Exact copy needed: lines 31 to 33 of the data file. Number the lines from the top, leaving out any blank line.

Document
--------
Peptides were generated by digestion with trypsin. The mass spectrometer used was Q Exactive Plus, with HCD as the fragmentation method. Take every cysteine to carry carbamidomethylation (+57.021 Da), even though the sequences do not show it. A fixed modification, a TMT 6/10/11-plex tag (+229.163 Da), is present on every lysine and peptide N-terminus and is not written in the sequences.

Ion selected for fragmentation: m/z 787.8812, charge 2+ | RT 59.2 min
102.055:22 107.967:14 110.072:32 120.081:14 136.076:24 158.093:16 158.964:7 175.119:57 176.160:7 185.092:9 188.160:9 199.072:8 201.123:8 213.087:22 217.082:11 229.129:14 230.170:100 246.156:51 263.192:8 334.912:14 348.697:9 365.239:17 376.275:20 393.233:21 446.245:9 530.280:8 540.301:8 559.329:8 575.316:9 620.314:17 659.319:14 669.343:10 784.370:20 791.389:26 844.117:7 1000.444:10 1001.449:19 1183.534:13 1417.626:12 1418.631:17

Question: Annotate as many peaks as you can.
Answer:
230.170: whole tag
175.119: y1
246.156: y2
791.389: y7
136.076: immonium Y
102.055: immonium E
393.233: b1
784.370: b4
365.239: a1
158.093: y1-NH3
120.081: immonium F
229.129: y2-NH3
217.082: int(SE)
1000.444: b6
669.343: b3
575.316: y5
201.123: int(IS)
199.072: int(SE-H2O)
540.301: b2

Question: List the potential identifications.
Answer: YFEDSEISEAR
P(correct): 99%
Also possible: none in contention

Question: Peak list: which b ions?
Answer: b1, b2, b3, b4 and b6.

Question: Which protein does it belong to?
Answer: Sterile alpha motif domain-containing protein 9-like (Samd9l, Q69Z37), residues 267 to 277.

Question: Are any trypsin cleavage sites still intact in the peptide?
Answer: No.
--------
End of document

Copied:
Question: Which protein does it belong to?
Answer: Sterile alpha motif domain-containing protein 9-like (Samd9l, Q69Z37), residues 267 to 277.

Question: Are any trypsin cleavage sites still intact in the peptide?